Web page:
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Grenfell protesters: 'We still have death traps out there'

RALLY: Protesters gathered in Parliament Square yesterday

GRENFELL PROTESTERS have called for cladding to be urgently stripped from tower blocks across the country almost a year after the tragedy.

At a rally in Parliament Square yesterday, survivors and supporters gathered to make demands to authorities and remember those affected.

Karim Mussilhy, whose uncle died in the fire last year, said: “They should ban the cladding full stop.

“We still have death traps out there in London. Let’s make those changes now and give people the assurance they are safe in their homes. Sprinklers need to be added and the cladding removed.”

Natasha Elcock, a survivor of the blaze, having escaped from the 11th floor of the block, said: “We don’t want the people who died a year ago to have died in vain. There are also people still living in blocks with this cladding. We want to ensure that people in social housing don’t get treated like we did.”

Around 300 residential blocks higher than 18 metres with aluminium composite panels similar to those used on the Grenfell Tower block have failed to pass government fire tests.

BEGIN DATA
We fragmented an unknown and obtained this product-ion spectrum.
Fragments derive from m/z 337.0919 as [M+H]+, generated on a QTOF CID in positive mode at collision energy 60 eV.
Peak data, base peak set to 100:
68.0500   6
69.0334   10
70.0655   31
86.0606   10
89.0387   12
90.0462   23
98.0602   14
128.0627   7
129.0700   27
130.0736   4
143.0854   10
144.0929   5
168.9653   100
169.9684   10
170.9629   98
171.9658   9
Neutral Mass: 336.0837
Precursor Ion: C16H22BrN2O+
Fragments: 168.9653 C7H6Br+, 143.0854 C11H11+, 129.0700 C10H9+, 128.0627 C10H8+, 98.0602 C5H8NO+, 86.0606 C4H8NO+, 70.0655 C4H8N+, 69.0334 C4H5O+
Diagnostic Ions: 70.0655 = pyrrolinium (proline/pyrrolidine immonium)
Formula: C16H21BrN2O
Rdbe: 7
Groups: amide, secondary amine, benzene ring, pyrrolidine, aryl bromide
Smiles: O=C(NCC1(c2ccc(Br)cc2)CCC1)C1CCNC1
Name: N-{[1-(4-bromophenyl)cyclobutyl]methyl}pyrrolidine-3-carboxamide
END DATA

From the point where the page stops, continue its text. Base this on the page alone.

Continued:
Similar cladding is still present on 54 social housing blocks and numerous private housing throughout England. Estimates for replacing the cladding are around the £1 billion mark.

During a debate in the House of Commons yesterday, MPs criticised the government for failing those affected by the Grenfell Tower fire.

Labour MP for Tottenham David Lammy said: “From the start the prime minister has failed to recognise who this inquiry is actually for.

“Today nearly one year on from the Grenfell fire disaster, and despite all the promises that have been made, 72 Grenfell households are still living in hotel rooms, a further 64 are still in temporary accommodation, and only a third have been housed.”

Labour MP for Westminster north Karen Buck said that she was “shocked” that London housing associations “are still auctioning properties on the open market in areas like Kensington and Hammersmith...when there is a possibility some of those properties could be used to meet the needs”.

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